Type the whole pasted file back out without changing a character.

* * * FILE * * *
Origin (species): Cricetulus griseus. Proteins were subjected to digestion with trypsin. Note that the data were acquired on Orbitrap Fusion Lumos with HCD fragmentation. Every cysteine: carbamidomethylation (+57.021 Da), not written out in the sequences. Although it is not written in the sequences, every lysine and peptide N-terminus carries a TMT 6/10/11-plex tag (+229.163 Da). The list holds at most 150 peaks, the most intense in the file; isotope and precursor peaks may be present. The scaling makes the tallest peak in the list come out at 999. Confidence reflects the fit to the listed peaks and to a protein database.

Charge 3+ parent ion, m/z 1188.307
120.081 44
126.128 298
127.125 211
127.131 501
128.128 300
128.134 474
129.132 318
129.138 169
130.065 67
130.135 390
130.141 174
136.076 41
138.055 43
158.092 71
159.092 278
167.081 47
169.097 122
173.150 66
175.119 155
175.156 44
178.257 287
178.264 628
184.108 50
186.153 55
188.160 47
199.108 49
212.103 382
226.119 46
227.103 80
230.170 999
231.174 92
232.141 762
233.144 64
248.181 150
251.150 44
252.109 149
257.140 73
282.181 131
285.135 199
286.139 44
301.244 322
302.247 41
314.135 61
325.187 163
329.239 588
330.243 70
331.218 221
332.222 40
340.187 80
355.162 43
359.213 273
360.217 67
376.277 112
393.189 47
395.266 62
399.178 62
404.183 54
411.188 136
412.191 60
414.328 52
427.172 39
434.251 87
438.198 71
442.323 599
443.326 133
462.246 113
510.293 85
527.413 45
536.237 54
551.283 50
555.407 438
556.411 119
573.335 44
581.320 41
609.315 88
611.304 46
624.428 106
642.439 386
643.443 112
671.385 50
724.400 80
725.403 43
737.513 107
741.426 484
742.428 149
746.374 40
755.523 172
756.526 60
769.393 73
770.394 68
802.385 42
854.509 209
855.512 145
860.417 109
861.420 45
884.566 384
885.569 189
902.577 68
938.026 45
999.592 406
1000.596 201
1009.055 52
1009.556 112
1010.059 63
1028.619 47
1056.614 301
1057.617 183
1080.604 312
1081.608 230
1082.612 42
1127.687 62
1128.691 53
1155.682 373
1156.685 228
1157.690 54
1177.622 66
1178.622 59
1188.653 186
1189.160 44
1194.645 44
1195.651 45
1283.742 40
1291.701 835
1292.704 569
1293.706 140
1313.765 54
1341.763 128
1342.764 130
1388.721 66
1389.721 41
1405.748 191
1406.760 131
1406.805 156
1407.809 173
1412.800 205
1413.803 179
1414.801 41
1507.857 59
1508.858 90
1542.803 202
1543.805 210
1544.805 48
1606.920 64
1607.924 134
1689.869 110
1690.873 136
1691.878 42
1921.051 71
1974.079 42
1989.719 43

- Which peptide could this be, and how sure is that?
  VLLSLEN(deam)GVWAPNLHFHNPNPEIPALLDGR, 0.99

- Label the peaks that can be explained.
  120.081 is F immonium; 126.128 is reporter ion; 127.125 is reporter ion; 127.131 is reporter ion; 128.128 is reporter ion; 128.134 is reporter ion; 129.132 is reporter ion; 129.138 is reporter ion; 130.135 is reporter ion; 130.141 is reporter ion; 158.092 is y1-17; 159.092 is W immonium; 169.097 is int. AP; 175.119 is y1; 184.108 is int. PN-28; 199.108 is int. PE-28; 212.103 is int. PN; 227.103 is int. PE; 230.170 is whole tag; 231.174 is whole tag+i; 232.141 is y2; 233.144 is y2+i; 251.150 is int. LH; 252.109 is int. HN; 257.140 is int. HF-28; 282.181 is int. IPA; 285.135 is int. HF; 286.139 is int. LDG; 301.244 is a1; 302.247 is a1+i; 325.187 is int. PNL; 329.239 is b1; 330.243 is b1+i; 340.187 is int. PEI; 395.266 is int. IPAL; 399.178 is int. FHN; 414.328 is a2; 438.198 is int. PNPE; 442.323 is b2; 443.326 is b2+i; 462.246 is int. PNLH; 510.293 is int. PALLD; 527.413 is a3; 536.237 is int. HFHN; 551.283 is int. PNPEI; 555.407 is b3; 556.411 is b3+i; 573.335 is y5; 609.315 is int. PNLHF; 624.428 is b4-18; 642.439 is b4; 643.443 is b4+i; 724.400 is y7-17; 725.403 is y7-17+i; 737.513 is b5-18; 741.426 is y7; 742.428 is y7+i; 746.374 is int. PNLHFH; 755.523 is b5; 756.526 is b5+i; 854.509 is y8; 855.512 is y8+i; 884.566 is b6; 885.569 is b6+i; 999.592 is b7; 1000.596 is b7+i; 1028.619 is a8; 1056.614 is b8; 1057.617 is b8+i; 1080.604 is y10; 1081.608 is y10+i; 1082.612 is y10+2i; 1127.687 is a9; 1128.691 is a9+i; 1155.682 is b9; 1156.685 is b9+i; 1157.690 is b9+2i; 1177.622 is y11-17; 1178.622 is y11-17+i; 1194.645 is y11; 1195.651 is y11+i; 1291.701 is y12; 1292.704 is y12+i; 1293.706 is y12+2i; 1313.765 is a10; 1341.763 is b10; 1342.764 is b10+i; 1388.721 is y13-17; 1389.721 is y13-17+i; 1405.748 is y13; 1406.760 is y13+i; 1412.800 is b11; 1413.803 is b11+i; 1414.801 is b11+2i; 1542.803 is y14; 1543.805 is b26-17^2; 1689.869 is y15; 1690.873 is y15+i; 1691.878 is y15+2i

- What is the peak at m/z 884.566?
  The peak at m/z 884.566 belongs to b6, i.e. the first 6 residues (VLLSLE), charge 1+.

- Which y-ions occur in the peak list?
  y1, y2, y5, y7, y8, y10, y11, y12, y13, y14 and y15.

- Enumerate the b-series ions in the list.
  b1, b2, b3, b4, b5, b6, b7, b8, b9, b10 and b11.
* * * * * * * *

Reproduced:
Origin (species): Cricetulus griseus. Proteins were subjected to digestion with trypsin. Note that the data were acquired on Orbitrap Fusion Lumos with HCD fragmentation. Every cysteine: carbamidomethylation (+57.021 Da), not written out in the sequences. Although it is not written in the sequences, every lysine and peptide N-terminus carries a TMT 6/10/11-plex tag (+229.163 Da). The list holds at most 150 peaks, the most intense in the file; isotope and precursor peaks may be present. The scaling makes the tallest peak in the list come out at 999. Confidence reflects the fit to the listed peaks and to a protein database.

Charge 3+ parent ion, m/z 1188.307
120.081 44
126.128 298
127.125 211
127.131 501
128.128 300
128.134 474
129.132 318
129.138 169
130.065 67
130.135 390
130.141 174
136.076 41
138.055 43
158.092 71
159.092 278
167.081 47
169.097 122
173.150 66
175.119 155
175.156 44
178.257 287
178.264 628
184.108 50
186.153 55
188.160 47
199.108 49
212.103 382
226.119 46
227.103 80
230.170 999
231.174 92
232.141 762
233.144 64
248.181 150
251.150 44
252.109 149
257.140 73
282.181 131
285.135 199
286.139 44
301.244 322
302.247 41
314.135 61
325.187 163
329.239 588
330.243 70
331.218 221
332.222 40
340.187 80
355.162 43
359.213 273
360.217 67
376.277 112
393.189 47
395.266 62
399.178 62
404.183 54
411.188 136
412.191 60
414.328 52
427.172 39
434.251 87
438.198 71
442.323 599
443.326 133
462.246 113
510.293 85
527.413 45
536.237 54
551.283 50
555.407 438
556.411 119
573.335 44
581.320 41
609.315 88
611.304 46
624.428 106
642.439 386
643.443 112
671.385 50
724.400 80
725.403 43
737.513 107
741.426 484
742.428 149
746.374 40
755.523 172
756.526 60
769.393 73
770.394 68
802.385 42
854.509 209
855.512 145
860.417 109
861.420 45
884.566 384
885.569 189
902.577 68
938.026 45
999.592 406
1000.596 201
1009.055 52
1009.556 112
1010.059 63
1028.619 47
1056.614 301
1057.617 183
1080.604 312
1081.608 230
1082.612 42
1127.687 62
1128.691 53
1155.682 373
1156.685 228
1157.690 54
1177.622 66
1178.622 59
1188.653 186
1189.160 44
1194.645 44
1195.651 45
1283.742 40
1291.701 835
1292.704 569
1293.706 140
1313.765 54
1341.763 128
1342.764 130
1388.721 66
1389.721 41
1405.748 191
1406.760 131
1406.805 156
1407.809 173
1412.800 205
1413.803 179
1414.801 41
1507.857 59
1508.858 90
1542.803 202
1543.805 210
1544.805 48
1606.920 64
1607.924 134
1689.869 110
1690.873 136
1691.878 42
1921.051 71
1974.079 42
1989.719 43

- Which peptide could this be, and how sure is that?
  VLLSLEN(deam)GVWAPNLHFHNPNPEIPALLDGR, 0.99

- Label the peaks that can be explained.
  120.081 is F immonium; 126.128 is reporter ion; 127.125 is reporter ion; 127.131 is reporter ion; 128.128 is reporter ion; 128.134 is reporter ion; 129.132 is reporter ion; 129.138 is reporter ion; 130.135 is reporter ion; 130.141 is reporter ion; 158.092 is y1-17; 159.092 is W immonium; 169.097 is int. AP; 175.119 is y1; 184.108 is int. PN-28; 199.108 is int. PE-28; 212.103 is int. PN; 227.103 is int. PE; 230.170 is whole tag; 231.174 is whole tag+i; 232.141 is y2; 233.144 is y2+i; 251.150 is int. LH; 252.109 is int. HN; 257.140 is int. HF-28; 282.181 is int. IPA; 285.135 is int. HF; 286.139 is int. LDG; 301.244 is a1; 302.247 is a1+i; 325.187 is int. PNL; 329.239 is b1; 330.243 is b1+i; 340.187 is int. PEI; 395.266 is int. IPAL; 399.178 is int. FHN; 414.328 is a2; 438.198 is int. PNPE; 442.323 is b2; 443.326 is b2+i; 462.246 is int. PNLH; 510.293 is int. PALLD; 527.413 is a3; 536.237 is int. HFHN; 551.283 is int. PNPEI; 555.407 is b3; 556.411 is b3+i; 573.335 is y5; 609.315 is int. PNLHF; 624.428 is b4-18; 642.439 is b4; 643.443 is b4+i; 724.400 is y7-17; 725.403 is y7-17+i; 737.513 is b5-18; 741.426 is y7; 742.428 is y7+i; 746.374 is int. PNLHFH; 755.523 is b5; 756.526 is b5+i; 854.509 is y8; 855.512 is y8+i; 884.566 is b6; 885.569 is b6+i; 999.592 is b7; 1000.596 is b7+i; 1028.619 is a8; 1056.614 is b8; 1057.617 is b8+i; 1080.604 is y10; 1081.608 is y10+i; 1082.612 is y10+2i; 1127.687 is a9; 1128.691 is a9+i; 1155.682 is b9; 1156.685 is b9+i; 1157.690 is b9+2i; 1177.622 is y11-17; 1178.622 is y11-17+i; 1194.645 is y11; 1195.651 is y11+i; 1291.701 is y12; 1292.704 is y12+i; 1293.706 is y12+2i; 1313.765 is a10; 1341.763 is b10; 1342.764 is b10+i; 1388.721 is y13-17; 1389.721 is y13-17+i; 1405.748 is y13; 1406.760 is y13+i; 1412.800 is b11; 1413.803 is b11+i; 1414.801 is b11+2i; 1542.803 is y14; 1543.805 is b26-17^2; 1689.869 is y15; 1690.873 is y15+i; 1691.878 is y15+2i

- What is the peak at m/z 884.566?
  The peak at m/z 884.566 belongs to b6, i.e. the first 6 residues (VLLSLE), charge 1+.

- Which y-ions occur in the peak list?
  y1, y2, y5, y7, y8, y10, y11, y12, y13, y14 and y15.

- Enumerate the b-series ions in the list.
  b1, b2, b3, b4, b5, b6, b7, b8, b9, b10 and b11.